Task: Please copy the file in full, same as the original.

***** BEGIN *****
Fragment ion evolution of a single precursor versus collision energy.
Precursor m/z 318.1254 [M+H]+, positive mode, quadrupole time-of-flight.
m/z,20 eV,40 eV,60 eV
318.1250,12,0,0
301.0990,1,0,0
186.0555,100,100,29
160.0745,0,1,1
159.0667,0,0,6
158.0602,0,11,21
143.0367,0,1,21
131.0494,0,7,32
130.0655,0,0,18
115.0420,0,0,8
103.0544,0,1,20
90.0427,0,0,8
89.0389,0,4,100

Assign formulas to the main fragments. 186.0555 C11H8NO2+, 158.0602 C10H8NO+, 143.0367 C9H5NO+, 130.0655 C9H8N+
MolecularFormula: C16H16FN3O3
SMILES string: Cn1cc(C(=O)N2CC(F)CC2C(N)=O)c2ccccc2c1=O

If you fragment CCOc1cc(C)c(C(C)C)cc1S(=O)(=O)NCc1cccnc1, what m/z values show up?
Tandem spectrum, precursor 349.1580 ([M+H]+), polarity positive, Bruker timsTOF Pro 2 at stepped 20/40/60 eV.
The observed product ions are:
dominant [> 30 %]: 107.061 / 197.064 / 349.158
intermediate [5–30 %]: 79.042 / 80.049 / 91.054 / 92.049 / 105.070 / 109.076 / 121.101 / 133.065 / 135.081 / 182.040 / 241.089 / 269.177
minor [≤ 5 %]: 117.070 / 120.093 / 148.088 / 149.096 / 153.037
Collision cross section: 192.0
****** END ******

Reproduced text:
Fragment ion evolution of a single precursor versus collision energy.
Precursor m/z 318.1254 [M+H]+, positive mode, quadrupole time-of-flight.
m/z,20 eV,40 eV,60 eV
318.1250,12,0,0
301.0990,1,0,0
186.0555,100,100,29
160.0745,0,1,1
159.0667,0,0,6
158.0602,0,11,21
143.0367,0,1,21
131.0494,0,7,32
130.0655,0,0,18
115.0420,0,0,8
103.0544,0,1,20
90.0427,0,0,8
89.0389,0,4,100

Assign formulas to the main fragments. 186.0555 C11H8NO2+, 158.0602 C10H8NO+, 143.0367 C9H5NO+, 130.0655 C9H8N+
MolecularFormula: C16H16FN3O3
SMILES string: Cn1cc(C(=O)N2CC(F)CC2C(N)=O)c2ccccc2c1=O

If you fragment CCOc1cc(C)c(C(C)C)cc1S(=O)(=O)NCc1cccnc1, what m/z values show up?
Tandem spectrum, precursor 349.1580 ([M+H]+), polarity positive, Bruker timsTOF Pro 2 at stepped 20/40/60 eV.
The observed product ions are:
dominant [> 30 %]: 107.061 / 197.064 / 349.158
intermediate [5–30 %]: 79.042 / 80.049 / 91.054 / 92.049 / 105.070 / 109.076 / 121.101 / 133.065 / 135.081 / 182.040 / 241.089 / 269.177
minor [≤ 5 %]: 117.070 / 120.093 / 148.088 / 149.096 / 153.037
Collision cross section: 192.0